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Cramer v. Bank of America, N.A.

United States District Court, Seventh Circuit

December 12, 2013

THOMAS CRAMER, CHRISTA SPENCER, MATTHEW MERRILL, PAUL LORENZ, on Behalf of Themselves and All Others Similarly Situated, Plaintiffs,


JAMES B. ZAGEL, District Judge.

Named plaintiffs Thomas Cramer, Christa Spencer, Matthew Merrill, and Paul Lorenz, on behalf of themselves and other similarly situated, have brought this action against defendant Bank of America for violation of the overtime wages provision of the Fair Labor Standards Act ("FLSA"), 29 U.S.C. § 207. Currently before the Court is Plaintiffs' motion to conditionally certify a putative class of employees so that the claim may proceed collectively pursuant to 29 U.S.C. § 216(b). For the following reasons, Plaintiffs' motion for conditional class certification is granted in part and entered and continued in part.


The named plaintiffs are former "Loan Officers" and "Mortgage Loan Associates" (collectively referred to by Plaintiffs as "Loan Originators") for Defendant. As of late August of this year, 95 additional Loan Originators have opted into this action. Plaintiffs assert that, despite their different individual job titles, all Loan Originators shared a common principal duty - selling mortgage products to individual consumers. According to the complaint, Loan Originators at Bank of America routinely work in excess of 40 hours per week, but, in violation of the FLSA, they are not paid overtime wages.

Plaintiffs have proposed two sub-classes of Bank of America employees. Sub-class I consists of employees holding at least one of seven job titles, all collectively referred to as "Loan Officers" by Plaintiffs. Plaintiffs assert that Defendant has improperly classified the employees in Sub-class I as exempt from the FLSA overtime wage requirements.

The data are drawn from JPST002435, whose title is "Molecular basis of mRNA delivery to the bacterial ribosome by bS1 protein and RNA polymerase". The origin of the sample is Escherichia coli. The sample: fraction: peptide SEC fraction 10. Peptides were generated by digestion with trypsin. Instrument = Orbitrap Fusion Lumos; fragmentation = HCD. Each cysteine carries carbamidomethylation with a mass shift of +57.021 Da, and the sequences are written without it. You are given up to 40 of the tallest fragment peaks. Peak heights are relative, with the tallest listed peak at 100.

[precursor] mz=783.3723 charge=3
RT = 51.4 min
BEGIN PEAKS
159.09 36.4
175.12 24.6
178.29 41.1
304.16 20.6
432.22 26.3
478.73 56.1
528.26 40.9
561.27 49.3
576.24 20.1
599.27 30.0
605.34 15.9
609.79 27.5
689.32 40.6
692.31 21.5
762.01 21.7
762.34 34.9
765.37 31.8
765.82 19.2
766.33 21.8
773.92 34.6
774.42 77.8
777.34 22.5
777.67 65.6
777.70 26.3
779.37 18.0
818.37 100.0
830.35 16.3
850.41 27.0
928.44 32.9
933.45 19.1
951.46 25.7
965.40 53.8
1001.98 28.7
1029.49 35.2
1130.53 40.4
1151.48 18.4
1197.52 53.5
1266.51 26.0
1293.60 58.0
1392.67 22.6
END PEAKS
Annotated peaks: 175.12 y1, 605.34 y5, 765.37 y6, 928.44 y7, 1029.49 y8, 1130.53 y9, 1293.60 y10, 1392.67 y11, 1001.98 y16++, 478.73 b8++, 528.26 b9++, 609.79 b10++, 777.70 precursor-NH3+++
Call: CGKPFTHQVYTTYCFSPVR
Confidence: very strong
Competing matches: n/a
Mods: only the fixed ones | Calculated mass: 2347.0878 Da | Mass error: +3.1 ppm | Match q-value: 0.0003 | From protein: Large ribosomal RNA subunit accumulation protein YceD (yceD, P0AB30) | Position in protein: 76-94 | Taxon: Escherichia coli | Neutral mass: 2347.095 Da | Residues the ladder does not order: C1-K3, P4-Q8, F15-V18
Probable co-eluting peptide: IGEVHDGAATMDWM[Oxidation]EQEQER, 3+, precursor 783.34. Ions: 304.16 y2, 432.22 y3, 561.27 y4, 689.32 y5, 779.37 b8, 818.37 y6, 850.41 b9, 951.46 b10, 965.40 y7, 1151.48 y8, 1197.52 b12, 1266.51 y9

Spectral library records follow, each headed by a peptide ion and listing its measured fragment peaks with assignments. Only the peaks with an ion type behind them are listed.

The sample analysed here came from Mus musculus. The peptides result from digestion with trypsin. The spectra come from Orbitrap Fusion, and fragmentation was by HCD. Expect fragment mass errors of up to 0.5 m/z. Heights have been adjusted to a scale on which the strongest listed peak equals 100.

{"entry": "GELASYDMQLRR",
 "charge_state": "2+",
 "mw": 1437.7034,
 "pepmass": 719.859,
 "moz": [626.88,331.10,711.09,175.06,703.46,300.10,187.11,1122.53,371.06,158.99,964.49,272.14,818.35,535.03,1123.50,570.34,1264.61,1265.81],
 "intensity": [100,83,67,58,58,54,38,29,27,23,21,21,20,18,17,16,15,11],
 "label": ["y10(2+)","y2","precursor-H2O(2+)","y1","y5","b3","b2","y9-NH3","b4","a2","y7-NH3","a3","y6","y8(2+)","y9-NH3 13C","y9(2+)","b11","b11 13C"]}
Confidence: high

Sub-class II consists of a different set of Bank of America employees - Mortgage Loan Coordinators, Mortgage Loan Consultants and Mortgage Loan Associates.[1] Plaintiffs contend that, despite classifying these employees as non-exempt from the FLSA overtime wage requirements, Defendant has indeed wrongfully denied them overtime wages.

Plaintiffs assert that the employees in each sub-class are similarly situated with respect to the work they performed for Defendant, and that they were all injured by Defendant's alleged policy of denying such employees overtime wages.


Courts in this district have adopted a two-step process for determining whether an FLSA suit should proceed as a collective action. See, e.g., Kelly v. Bank of America, 2011 WL 4526674 *2 (N.D.Ill. Aug. 30, 2011); Betancourt v. Maxim Healthcare Services, Inc., 2011 WL 1548964 *4 (N.D.Ill. April 21, 2011); Jirak v. Abbot Laboratories, Inc., 566 F.Supp.2d 845, 847 (N.D.Ill. 2008).

In the first step, plaintiffs must make a modest factual showing that they and the members of the potential class are similarly situated, and that they were injured by a common policy or plan that violated the law. See Betancourt, 2011 WL 1548964 at *4 (citing cases); Jirak, 566 F.Supp.2d at 847-48. Courts in this district have held this showing to a lenient standard.[2] Where a plaintiff satisfies this requirement, the court may grant "conditional certification" of the collective action, aptly named given the court's less searching review of the plaintiff's factual showing.

The second step occurs after the parties have engaged in discovery and the class member opt-in process is complete. There, the court's inquiry is far more stringent. With the benefit of having seen the precise makeup of the class, and with both parties having had the benefit of full discovery, the court will reevaluate its conditional certification of the class to determine if the matter may appropriately proceed to trial on a collective basis. Whether the class should be decertified as insufficiently similarly situated will thus be adversarially tested with the benefit of a more fully developed record. The animating principal of the inquiry shifts from whether notice should be authorized to inform potential class members of the pending case to whether the case can actually be tried as a collective action. See Betancourt, 2011 WL 1548964 at *12 (citing Petersen v. Marsh USA, Inc. 2010 WL 5423734, at *5 (N.D.Ill.Dec.23, 2010).

A. Sub-class I

Sub-class I consists of "Loan Originators" falling under any of seven different job codes: Retail Sales Managers, Account Executives, Loan Line Sales Managers, Sales Leaders, Managers NCS Production, Loan Line Sales Assistant Managers, and Renovation Loan Originators. Plaintiffs refer to this class of employees collectively as "Loan Officers."

Plaintiffs assert, with sworn declarations from the named plaintiffs and numerous opt-in plaintiffs in support, that all of these employees have the same basic job: selling mortgage products to individual customers. Plaintiffs assert that their job performances are evaluated on the same basis, that they accomplish their duties by performing largely the same set of tasks, that any ...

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